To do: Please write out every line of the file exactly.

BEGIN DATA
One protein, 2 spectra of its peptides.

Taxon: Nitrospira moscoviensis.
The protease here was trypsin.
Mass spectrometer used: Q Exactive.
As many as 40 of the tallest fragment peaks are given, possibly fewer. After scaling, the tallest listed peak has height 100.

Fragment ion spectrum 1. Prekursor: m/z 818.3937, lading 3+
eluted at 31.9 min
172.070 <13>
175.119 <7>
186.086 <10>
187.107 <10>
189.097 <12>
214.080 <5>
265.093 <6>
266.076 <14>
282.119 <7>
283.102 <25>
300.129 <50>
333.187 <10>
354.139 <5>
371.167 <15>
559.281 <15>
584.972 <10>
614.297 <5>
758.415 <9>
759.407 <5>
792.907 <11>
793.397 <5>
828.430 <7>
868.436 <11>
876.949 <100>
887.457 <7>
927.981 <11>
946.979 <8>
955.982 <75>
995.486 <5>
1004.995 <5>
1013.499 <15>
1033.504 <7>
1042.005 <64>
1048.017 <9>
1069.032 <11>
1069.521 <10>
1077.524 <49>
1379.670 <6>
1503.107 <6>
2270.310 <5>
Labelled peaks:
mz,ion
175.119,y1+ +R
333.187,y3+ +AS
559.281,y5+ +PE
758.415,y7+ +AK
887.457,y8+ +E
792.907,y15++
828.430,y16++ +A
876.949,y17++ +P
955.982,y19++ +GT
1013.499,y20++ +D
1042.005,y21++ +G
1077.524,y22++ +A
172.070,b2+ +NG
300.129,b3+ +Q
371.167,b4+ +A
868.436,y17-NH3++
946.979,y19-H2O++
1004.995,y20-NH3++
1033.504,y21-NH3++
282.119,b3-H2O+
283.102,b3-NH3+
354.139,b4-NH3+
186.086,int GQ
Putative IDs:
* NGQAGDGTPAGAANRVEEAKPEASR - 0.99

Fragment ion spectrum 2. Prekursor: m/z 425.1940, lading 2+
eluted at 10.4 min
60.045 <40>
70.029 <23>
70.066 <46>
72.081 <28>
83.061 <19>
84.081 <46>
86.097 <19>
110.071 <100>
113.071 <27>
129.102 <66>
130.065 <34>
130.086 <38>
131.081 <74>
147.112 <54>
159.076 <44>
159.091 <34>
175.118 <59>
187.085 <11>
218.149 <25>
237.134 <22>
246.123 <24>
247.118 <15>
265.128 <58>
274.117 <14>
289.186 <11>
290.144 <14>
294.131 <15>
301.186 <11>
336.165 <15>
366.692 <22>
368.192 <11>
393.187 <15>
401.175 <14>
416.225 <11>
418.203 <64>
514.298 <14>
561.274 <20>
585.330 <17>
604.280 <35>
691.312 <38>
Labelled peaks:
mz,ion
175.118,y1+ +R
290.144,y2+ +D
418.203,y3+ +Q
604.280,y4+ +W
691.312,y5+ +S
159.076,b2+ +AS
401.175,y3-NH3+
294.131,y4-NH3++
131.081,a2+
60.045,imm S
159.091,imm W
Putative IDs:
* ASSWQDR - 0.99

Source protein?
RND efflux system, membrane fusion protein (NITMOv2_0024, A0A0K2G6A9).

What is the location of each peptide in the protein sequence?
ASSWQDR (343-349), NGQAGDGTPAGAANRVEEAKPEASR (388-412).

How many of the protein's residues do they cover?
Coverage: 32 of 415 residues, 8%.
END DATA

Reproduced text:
One protein, 2 spectra of its peptides.

Taxon: Nitrospira moscoviensis.
The protease here was trypsin.
Mass spectrometer used: Q Exactive.
As many as 40 of the tallest fragment peaks are given, possibly fewer. After scaling, the tallest listed peak has height 100.

Fragment ion spectrum 1. Prekursor: m/z 818.3937, lading 3+
eluted at 31.9 min
172.070 <13>
175.119 <7>
186.086 <10>
187.107 <10>
189.097 <12>
214.080 <5>
265.093 <6>
266.076 <14>
282.119 <7>
283.102 <25>
300.129 <50>
333.187 <10>
354.139 <5>
371.167 <15>
559.281 <15>
584.972 <10>
614.297 <5>
758.415 <9>
759.407 <5>
792.907 <11>
793.397 <5>
828.430 <7>
868.436 <11>
876.949 <100>
887.457 <7>
927.981 <11>
946.979 <8>
955.982 <75>
995.486 <5>
1004.995 <5>
1013.499 <15>
1033.504 <7>
1042.005 <64>
1048.017 <9>
1069.032 <11>
1069.521 <10>
1077.524 <49>
1379.670 <6>
1503.107 <6>
2270.310 <5>
Labelled peaks:
mz,ion
175.119,y1+ +R
333.187,y3+ +AS
559.281,y5+ +PE
758.415,y7+ +AK
887.457,y8+ +E
792.907,y15++
828.430,y16++ +A
876.949,y17++ +P
955.982,y19++ +GT
1013.499,y20++ +D
1042.005,y21++ +G
1077.524,y22++ +A
172.070,b2+ +NG
300.129,b3+ +Q
371.167,b4+ +A
868.436,y17-NH3++
946.979,y19-H2O++
1004.995,y20-NH3++
1033.504,y21-NH3++
282.119,b3-H2O+
283.102,b3-NH3+
354.139,b4-NH3+
186.086,int GQ
Putative IDs:
* NGQAGDGTPAGAANRVEEAKPEASR - 0.99

Fragment ion spectrum 2. Prekursor: m/z 425.1940, lading 2+
eluted at 10.4 min
60.045 <40>
70.029 <23>
70.066 <46>
72.081 <28>
83.061 <19>
84.081 <46>
86.097 <19>
110.071 <100>
113.071 <27>
129.102 <66>
130.065 <34>
130.086 <38>
131.081 <74>
147.112 <54>
159.076 <44>
159.091 <34>
175.118 <59>
187.085 <11>
218.149 <25>
237.134 <22>
246.123 <24>
247.118 <15>
265.128 <58>
274.117 <14>
289.186 <11>
290.144 <14>
294.131 <15>
301.186 <11>
336.165 <15>
366.692 <22>
368.192 <11>
393.187 <15>
401.175 <14>
416.225 <11>
418.203 <64>
514.298 <14>
561.274 <20>
585.330 <17>
604.280 <35>
691.312 <38>
Labelled peaks:
mz,ion
175.118,y1+ +R
290.144,y2+ +D
418.203,y3+ +Q
604.280,y4+ +W
691.312,y5+ +S
159.076,b2+ +AS
401.175,y3-NH3+
294.131,y4-NH3++
131.081,a2+
60.045,imm S
159.091,imm W
Putative IDs:
* ASSWQDR - 0.99

Source protein?
RND efflux system, membrane fusion protein (NITMOv2_0024, A0A0K2G6A9).

What is the location of each peptide in the protein sequence?
ASSWQDR (343-349), NGQAGDGTPAGAANRVEEAKPEASR (388-412).

How many of the protein's residues do they cover?
Coverage: 32 of 415 residues, 8%.